Alleged intercepted phone conversations released by Ukraine’s security service of pro-Russian rebels discussing how they shot down Malaysian airliner MH17 are genuine, the US embassy in Kiev said Sunday.
Ukraine’s SBU security agency on Thursday released recordings of what it claimed were phone talks involving rebels and a Russian military intelligence officer admitting that they had hit the passenger jet after mistaking it for a military aircraft.
The recordings were presented as key evidence to back up Kiev’s claims that rebels — supported by Russia — downed the jet while the separatists accused Ukraine’s army of being responsible.
“Audio data provided to the press by the Ukrainian security service was evaluated by Intelligence Community analysts who confirmed these were authentic conversations between known separatist leaders,” the US embassy in Ukraine said in a statement.
In one of the recordings a rebel commander nicknamed the “Major” says rebels shot down the plane and tells a disbelieving comrade that the jet is “100 percent a civilian aircraft.”
On Sunday Ukraine’s security agency released a fresh batch of alleged leaked conversations of rebels organising to hide the flight’s black boxes from international monitors at the crash site.
Israeli jets strike targets in Syria after attempted attack in Golan Heights
Israel launched air strikes on Syrian military targets in southern Syria late Monday, after thwarting an attack near the Israeli-occupied sector of the Golan Heights.
In Damascus, the state-run news agency Sana said Israeli helicopters rocketed Syrian army positions near Quneitra in the south but caused only material damage. It also said air defences had gone into action near the Syrian capital.
The Israeli army said its fighters jets, attack helicopters and other warplanes struck Syrian army positions in retaliation for the attempt to lay explosives in the Golan Heights.
Tears and anguish as Melbourne sinks further into lockdown
When Katherine Reed heard Melbourne's virus-inflicted lockdown would be tightened and extend for six more weeks, she began to cry.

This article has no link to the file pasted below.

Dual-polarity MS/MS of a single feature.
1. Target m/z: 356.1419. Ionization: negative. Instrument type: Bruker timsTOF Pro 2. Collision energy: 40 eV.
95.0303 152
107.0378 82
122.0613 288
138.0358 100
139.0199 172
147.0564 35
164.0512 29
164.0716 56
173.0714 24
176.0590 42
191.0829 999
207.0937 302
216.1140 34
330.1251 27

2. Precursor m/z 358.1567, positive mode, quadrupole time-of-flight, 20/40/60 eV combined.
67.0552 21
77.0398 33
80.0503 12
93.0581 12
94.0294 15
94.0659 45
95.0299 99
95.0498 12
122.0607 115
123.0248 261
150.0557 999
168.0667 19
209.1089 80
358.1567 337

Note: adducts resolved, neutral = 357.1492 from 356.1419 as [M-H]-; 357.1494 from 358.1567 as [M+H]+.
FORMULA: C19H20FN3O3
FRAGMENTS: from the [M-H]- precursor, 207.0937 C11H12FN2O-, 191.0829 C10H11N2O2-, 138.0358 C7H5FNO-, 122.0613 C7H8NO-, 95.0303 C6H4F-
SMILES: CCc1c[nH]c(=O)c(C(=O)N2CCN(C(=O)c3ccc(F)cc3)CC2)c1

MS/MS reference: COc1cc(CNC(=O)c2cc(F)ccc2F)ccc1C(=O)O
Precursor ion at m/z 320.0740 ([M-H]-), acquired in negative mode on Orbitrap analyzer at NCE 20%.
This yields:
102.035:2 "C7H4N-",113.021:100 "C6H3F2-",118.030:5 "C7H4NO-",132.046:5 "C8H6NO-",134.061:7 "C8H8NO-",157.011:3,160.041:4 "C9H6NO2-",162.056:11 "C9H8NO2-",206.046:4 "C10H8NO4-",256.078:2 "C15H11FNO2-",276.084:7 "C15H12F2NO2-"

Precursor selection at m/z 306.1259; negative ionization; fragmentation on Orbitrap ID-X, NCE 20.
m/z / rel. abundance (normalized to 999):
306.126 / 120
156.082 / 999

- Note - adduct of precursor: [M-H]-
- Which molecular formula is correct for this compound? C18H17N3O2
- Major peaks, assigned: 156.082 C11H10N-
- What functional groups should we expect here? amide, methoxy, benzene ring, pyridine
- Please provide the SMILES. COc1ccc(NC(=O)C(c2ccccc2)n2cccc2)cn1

The 32-year-old lives alone and has been working at home since March, when the southern hemisphere summer turned to autumn.
Like millions of others living in Australia's second city she now faces at least another six weeks of winter isolation.
"I understand the increased lockdown," she said, lamenting "cruel and misguided" rules that allow partners, but not friends, to visit.
From the start of this world-enveloping pandemic, experts had warned there would be bad times and good, setbacks and advances in bringing the virus to heel.
Trump embraces a poisonous view of the Jewish people as the world sees a startling rise in anti-Semitism
It’s the 75th anniversary of the end of the Second World War. When Japan signed the instruments of surrender on Sept. 2, 1945, it was the last of a series of notable events that took place that year.
The first was the liberation, on Jan. 27, 1945, of Auschwitz-Birkenau, the most notorious of the extermination camps operated by Nazi Germany, imperial Japan’s Axis ally.
Post-Holocaust, the fervent credo of a Jewish community that witnessed approximately six million of its numbers perish in under five years — half of all European Jews and more than a third of Jews worldwide — has been “Never again!”